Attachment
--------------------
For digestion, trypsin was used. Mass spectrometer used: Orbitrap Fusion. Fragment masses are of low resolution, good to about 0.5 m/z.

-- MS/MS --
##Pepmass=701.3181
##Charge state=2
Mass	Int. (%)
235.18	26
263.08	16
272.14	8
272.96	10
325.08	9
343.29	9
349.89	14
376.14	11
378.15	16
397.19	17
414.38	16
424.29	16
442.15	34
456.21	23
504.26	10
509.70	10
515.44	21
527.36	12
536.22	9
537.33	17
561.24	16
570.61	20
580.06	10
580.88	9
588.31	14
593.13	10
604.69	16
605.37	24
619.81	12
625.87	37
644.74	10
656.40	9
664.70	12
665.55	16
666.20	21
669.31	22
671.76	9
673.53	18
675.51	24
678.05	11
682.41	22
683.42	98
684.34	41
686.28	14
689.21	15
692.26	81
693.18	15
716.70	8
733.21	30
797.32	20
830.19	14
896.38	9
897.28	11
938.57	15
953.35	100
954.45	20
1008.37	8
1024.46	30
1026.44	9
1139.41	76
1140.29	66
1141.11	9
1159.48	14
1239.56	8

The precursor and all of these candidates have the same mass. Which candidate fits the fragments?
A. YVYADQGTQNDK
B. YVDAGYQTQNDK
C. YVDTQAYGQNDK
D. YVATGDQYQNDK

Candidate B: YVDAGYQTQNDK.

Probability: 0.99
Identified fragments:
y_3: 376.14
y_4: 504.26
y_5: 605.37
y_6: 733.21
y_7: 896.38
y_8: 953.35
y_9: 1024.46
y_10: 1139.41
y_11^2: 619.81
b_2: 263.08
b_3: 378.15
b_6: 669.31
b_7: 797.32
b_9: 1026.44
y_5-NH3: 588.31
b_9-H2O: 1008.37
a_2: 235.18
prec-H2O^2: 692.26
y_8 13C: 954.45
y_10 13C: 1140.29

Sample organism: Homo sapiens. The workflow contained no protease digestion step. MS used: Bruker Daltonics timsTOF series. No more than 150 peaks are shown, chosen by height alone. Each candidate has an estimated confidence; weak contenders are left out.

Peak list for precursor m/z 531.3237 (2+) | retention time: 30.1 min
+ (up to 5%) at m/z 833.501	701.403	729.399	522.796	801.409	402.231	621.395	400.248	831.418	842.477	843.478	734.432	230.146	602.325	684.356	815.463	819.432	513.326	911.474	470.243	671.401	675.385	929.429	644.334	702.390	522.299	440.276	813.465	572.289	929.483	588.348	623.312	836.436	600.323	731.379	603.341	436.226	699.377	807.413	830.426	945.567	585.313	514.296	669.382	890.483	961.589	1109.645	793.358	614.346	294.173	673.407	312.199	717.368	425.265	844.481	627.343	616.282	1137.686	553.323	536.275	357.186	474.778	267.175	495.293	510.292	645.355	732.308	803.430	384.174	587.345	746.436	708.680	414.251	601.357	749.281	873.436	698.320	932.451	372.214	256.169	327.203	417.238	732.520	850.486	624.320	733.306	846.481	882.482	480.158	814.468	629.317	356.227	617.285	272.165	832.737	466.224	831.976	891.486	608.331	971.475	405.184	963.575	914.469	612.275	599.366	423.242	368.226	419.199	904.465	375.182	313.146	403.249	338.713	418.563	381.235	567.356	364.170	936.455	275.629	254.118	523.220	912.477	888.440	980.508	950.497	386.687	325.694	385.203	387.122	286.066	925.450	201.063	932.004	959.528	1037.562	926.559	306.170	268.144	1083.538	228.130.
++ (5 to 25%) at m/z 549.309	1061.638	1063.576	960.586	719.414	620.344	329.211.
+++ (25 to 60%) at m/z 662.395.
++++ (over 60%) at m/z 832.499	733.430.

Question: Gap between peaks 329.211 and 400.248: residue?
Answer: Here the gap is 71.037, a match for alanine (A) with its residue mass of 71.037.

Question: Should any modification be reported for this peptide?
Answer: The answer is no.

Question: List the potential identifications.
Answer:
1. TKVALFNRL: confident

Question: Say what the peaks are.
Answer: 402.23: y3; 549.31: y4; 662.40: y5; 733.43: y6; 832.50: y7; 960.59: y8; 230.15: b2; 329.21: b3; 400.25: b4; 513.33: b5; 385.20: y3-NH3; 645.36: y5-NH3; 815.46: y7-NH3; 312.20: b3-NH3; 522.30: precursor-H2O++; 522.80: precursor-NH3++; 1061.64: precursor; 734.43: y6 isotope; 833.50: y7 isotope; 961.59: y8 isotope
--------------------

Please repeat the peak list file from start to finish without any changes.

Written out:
For digestion, trypsin was used. Mass spectrometer used: Orbitrap Fusion. Fragment masses are of low resolution, good to about 0.5 m/z.

-- MS/MS --
##Pepmass=701.3181
##Charge state=2
Mass	Int. (%)
235.18	26
263.08	16
272.14	8
272.96	10
325.08	9
343.29	9
349.89	14
376.14	11
378.15	16
397.19	17
414.38	16
424.29	16
442.15	34
456.21	23
504.26	10
509.70	10
515.44	21
527.36	12
536.22	9
537.33	17
561.24	16
570.61	20
580.06	10
580.88	9
588.31	14
593.13	10
604.69	16
605.37	24
619.81	12
625.87	37
644.74	10
656.40	9
664.70	12
665.55	16
666.20	21
669.31	22
671.76	9
673.53	18
675.51	24
678.05	11
682.41	22
683.42	98
684.34	41
686.28	14
689.21	15
692.26	81
693.18	15
716.70	8
733.21	30
797.32	20
830.19	14
896.38	9
897.28	11
938.57	15
953.35	100
954.45	20
1008.37	8
1024.46	30
1026.44	9
1139.41	76
1140.29	66
1141.11	9
1159.48	14
1239.56	8

The precursor and all of these candidates have the same mass. Which candidate fits the fragments?
A. YVYADQGTQNDK
B. YVDAGYQTQNDK
C. YVDTQAYGQNDK
D. YVATGDQYQNDK

Candidate B: YVDAGYQTQNDK.

Probability: 0.99
Identified fragments:
y_3: 376.14
y_4: 504.26
y_5: 605.37
y_6: 733.21
y_7: 896.38
y_8: 953.35
y_9: 1024.46
y_10: 1139.41
y_11^2: 619.81
b_2: 263.08
b_3: 378.15
b_6: 669.31
b_7: 797.32
b_9: 1026.44
y_5-NH3: 588.31
b_9-H2O: 1008.37
a_2: 235.18
prec-H2O^2: 692.26
y_8 13C: 954.45
y_10 13C: 1140.29

Sample organism: Homo sapiens. The workflow contained no protease digestion step. MS used: Bruker Daltonics timsTOF series. No more than 150 peaks are shown, chosen by height alone. Each candidate has an estimated confidence; weak contenders are left out.

Peak list for precursor m/z 531.3237 (2+) | retention time: 30.1 min
+ (up to 5%) at m/z 833.501	701.403	729.399	522.796	801.409	402.231	621.395	400.248	831.418	842.477	843.478	734.432	230.146	602.325	684.356	815.463	819.432	513.326	911.474	470.243	671.401	675.385	929.429	644.334	702.390	522.299	440.276	813.465	572.289	929.483	588.348	623.312	836.436	600.323	731.379	603.341	436.226	699.377	807.413	830.426	945.567	585.313	514.296	669.382	890.483	961.589	1109.645	793.358	614.346	294.173	673.407	312.199	717.368	425.265	844.481	627.343	616.282	1137.686	553.323	536.275	357.186	474.778	267.175	495.293	510.292	645.355	732.308	803.430	384.174	587.345	746.436	708.680	414.251	601.357	749.281	873.436	698.320	932.451	372.214	256.169	327.203	417.238	732.520	850.486	624.320	733.306	846.481	882.482	480.158	814.468	629.317	356.227	617.285	272.165	832.737	466.224	831.976	891.486	608.331	971.475	405.184	963.575	914.469	612.275	599.366	423.242	368.226	419.199	904.465	375.182	313.146	403.249	338.713	418.563	381.235	567.356	364.170	936.455	275.629	254.118	523.220	912.477	888.440	980.508	950.497	386.687	325.694	385.203	387.122	286.066	925.450	201.063	932.004	959.528	1037.562	926.559	306.170	268.144	1083.538	228.130.
++ (5 to 25%) at m/z 549.309	1061.638	1063.576	960.586	719.414	620.344	329.211.
+++ (25 to 60%) at m/z 662.395.
++++ (over 60%) at m/z 832.499	733.430.

Question: Gap between peaks 329.211 and 400.248: residue?
Answer: Here the gap is 71.037, a match for alanine (A) with its residue mass of 71.037.

Question: Should any modification be reported for this peptide?
Answer: The answer is no.

Question: List the potential identifications.
Answer:
1. TKVALFNRL: confident

Question: Say what the peaks are.
Answer: 402.23: y3; 549.31: y4; 662.40: y5; 733.43: y6; 832.50: y7; 960.59: y8; 230.15: b2; 329.21: b3; 400.25: b4; 513.33: b5; 385.20: y3-NH3; 645.36: y5-NH3; 815.46: y7-NH3; 312.20: b3-NH3; 522.30: precursor-H2O++; 522.80: precursor-NH3++; 1061.64: precursor; 734.43: y6 isotope; 833.50: y7 isotope; 961.59: y8 isotope